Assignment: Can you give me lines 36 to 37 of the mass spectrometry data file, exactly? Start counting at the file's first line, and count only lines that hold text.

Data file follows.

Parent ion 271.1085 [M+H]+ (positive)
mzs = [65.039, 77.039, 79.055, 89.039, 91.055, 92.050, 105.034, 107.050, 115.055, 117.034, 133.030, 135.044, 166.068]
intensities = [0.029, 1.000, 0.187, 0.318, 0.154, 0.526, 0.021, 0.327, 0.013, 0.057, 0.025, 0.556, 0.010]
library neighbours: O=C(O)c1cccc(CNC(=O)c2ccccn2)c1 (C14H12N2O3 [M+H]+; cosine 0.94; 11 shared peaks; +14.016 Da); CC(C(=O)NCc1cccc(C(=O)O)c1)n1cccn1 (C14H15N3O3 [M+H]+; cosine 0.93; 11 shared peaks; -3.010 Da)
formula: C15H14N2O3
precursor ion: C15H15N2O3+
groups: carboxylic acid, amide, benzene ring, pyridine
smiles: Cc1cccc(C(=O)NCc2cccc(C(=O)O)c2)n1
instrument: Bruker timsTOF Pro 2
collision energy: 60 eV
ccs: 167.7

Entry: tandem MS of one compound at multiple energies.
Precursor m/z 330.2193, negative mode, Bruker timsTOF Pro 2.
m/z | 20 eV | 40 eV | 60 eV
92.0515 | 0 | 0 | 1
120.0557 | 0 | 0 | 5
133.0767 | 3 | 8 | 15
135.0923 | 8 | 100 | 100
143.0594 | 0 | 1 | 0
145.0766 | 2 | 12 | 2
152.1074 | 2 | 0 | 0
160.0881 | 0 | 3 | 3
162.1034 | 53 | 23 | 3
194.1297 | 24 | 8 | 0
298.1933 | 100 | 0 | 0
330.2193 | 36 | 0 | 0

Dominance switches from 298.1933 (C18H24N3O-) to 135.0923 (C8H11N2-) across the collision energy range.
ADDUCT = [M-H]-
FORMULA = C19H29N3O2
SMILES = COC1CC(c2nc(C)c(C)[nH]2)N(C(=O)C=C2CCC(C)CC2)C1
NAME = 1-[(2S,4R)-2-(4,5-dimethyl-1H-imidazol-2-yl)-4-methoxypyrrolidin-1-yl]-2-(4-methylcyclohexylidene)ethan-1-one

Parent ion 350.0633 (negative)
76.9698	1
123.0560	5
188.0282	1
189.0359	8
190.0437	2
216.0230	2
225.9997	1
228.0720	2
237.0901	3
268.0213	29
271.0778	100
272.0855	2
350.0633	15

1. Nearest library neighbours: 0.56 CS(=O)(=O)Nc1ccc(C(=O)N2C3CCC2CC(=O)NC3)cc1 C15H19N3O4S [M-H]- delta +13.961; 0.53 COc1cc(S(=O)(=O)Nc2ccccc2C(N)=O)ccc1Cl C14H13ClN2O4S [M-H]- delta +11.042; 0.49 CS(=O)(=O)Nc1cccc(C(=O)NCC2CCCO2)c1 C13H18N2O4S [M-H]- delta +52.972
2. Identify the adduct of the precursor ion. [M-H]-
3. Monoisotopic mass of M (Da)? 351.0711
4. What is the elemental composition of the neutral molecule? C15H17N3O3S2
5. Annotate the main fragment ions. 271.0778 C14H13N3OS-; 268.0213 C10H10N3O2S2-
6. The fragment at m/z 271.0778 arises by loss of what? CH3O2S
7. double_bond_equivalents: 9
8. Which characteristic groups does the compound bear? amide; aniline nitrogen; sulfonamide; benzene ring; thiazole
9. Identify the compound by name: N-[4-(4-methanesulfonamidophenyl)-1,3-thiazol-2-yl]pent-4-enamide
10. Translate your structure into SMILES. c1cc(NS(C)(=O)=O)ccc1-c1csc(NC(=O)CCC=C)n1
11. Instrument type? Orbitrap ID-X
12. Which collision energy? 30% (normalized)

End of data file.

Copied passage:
189.0359	8
190.0437	2